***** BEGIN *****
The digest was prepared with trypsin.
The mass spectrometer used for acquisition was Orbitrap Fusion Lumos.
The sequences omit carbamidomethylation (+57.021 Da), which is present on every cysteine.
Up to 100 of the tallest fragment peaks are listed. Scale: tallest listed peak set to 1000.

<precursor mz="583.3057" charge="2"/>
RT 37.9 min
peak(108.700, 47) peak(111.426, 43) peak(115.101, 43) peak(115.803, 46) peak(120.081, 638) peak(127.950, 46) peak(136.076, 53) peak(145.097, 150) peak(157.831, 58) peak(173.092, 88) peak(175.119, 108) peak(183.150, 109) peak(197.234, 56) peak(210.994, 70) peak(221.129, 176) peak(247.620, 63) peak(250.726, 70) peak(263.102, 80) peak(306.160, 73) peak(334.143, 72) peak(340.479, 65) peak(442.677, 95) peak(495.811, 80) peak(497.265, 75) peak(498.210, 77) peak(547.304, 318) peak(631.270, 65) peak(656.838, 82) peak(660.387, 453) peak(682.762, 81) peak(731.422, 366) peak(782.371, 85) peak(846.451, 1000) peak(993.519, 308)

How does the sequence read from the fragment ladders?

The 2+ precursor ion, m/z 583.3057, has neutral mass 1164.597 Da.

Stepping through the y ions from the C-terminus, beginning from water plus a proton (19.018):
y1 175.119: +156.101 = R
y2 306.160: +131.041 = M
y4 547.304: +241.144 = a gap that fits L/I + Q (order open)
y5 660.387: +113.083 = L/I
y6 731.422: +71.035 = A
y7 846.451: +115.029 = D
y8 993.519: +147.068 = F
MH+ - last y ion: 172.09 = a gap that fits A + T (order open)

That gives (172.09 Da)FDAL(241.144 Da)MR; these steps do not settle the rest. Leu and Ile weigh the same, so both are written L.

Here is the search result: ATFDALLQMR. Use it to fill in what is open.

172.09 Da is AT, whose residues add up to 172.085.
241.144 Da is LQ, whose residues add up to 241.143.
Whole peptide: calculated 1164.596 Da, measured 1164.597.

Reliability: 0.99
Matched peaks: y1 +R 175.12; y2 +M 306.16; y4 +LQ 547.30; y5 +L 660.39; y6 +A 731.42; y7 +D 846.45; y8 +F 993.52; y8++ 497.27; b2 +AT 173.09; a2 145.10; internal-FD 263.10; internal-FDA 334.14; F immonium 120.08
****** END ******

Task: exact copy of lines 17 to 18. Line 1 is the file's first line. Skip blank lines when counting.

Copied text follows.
y8 993.519: +147.068 = F
MH+ - last y ion: 172.09 = a gap that fits A + T (order open)